Feast of St Simon & St Jude – 28 October, All Saints & All Souls Day – 4 November 2018

What is a saint? And, what does it matter?
This week we are remembering St Jude and St Simon, apostles of Christ. That is Judas the son of James, sometimes called Thaddeus, as opposed to the other Judas, Judas Iscariot, and Simon
the Zealot rather than Simon Peter. Next week we celebrate and remember not only All Souls’ Day, a time when we fondly or commemoratively, remember the dead, but also All Saints Day,
where we remember and commemorate those saints who have gone before as well as those saints who walk among us.

So, let’s have a look at what, or who a saint is. In traditional Christian thought, a saint is often known as a ‘hallow’. It’s where we get the term ‘All Hallows’ eve, from. The night of the saints, or souls. October 31st, ‘All Hallows Eve’ refers to the night where the veil between life and death is thinner and God’s eternal life and kingdom is more accessible, or even for some, visible or tangible. These days, ‘All Hallows’ eve has been hijacked by Halloween, with negative and scary tones added to the traditional understanding of a ‘holy’, ‘thin’, or sacred place.

As for a person who is recognised as a saint, they are unusually a person who has or has lived a life with an exceptional degree of holiness. They can also be described as one with a particular closeness, or likeness to God. And depending on which Christian denomination you speak to, the term ‘saint’ also generally means, any believer who is ‘in Christ’ and in whom Christ dwells. In other words the term Saint could quite literally refer to any one of us, living or dead.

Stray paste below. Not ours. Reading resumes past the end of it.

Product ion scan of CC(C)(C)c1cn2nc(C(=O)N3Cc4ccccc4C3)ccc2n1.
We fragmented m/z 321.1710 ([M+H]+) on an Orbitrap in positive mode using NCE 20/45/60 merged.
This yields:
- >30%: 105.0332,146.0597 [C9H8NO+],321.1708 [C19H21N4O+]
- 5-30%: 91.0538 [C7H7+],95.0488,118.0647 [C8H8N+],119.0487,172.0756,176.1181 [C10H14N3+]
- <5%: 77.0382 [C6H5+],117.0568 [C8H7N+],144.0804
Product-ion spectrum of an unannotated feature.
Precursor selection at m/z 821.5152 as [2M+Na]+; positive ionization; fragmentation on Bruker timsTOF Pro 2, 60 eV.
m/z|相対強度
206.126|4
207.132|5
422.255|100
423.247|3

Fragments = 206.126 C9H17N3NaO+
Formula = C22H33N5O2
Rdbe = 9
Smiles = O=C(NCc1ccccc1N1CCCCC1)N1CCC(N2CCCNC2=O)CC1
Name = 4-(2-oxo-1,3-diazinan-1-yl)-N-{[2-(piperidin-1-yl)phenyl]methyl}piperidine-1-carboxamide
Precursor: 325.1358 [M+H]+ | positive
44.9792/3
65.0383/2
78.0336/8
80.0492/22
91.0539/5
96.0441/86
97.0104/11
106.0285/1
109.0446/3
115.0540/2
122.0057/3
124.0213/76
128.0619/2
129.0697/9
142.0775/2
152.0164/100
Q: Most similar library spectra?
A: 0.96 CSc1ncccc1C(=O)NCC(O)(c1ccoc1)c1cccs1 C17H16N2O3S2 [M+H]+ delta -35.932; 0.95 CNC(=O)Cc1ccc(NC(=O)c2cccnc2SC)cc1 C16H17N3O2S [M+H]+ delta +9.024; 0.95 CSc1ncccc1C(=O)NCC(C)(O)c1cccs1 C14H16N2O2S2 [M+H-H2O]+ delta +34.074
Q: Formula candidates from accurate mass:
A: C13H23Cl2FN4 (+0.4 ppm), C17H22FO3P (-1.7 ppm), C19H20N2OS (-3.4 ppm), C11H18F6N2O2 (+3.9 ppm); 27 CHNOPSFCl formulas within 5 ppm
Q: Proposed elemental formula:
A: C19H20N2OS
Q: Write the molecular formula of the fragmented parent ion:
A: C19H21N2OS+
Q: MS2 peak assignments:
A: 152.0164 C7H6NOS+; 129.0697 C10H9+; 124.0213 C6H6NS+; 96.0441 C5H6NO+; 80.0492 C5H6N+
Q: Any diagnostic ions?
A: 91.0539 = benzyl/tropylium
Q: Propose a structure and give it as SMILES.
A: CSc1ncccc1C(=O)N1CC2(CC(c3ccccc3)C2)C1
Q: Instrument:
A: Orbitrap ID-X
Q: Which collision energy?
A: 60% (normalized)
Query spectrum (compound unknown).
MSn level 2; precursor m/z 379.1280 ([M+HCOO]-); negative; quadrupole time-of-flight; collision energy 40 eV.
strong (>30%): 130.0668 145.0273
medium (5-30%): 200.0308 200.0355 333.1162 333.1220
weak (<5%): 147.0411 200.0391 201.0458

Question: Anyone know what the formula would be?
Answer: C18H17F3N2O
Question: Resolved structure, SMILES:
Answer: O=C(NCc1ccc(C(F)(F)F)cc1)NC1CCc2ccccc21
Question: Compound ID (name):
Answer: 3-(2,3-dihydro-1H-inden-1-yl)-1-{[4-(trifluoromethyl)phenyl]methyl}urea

Largely people decree that saints and souls are not like the Halloween portent of the dead walking among us, or the ‘living dead’, or even the actual dead, but that saints are anyone who
believe in the good news of Christ and lives a godly, Christian life, even though they might fail. In fact human failure is almost a pre-requisite of sainthood; just look at our mate, Simon-Peter. If this disciple who constantly misunderstood Jesus teaching, got it wrong and was still worthy of sainthood, then most of us are too; we are in very good company.

The word Saint, originated within Christianity but over time, has been adopted or adapted by almost all other major religions in some form or another. These include Jewish, Islam, Hindu,
Rishi, Sikh, and at times, Buddhist. Depending on the religion, saints though are important historical figures which not only link us to our God, but to our human past.

But I guess, what I’d like to know is what does all this talk of Saints and souls mean for us in 2018?
Can you identify any living saints, among you?
Or can you recognise Christ’s sainthood within yourselves?

And, as we approach All Hallows’ Eve, can you remember the true meaning of that thin, sacred, holy place, where heaven and earth, touch and God is closer than before.

Have a great week,

Shalom (God’s deep abiding love and peace, be with you)

Donna (Vicar, St Peter’s Wynnum)

Pentecost 21 and 22 – 14 and 21 October 2018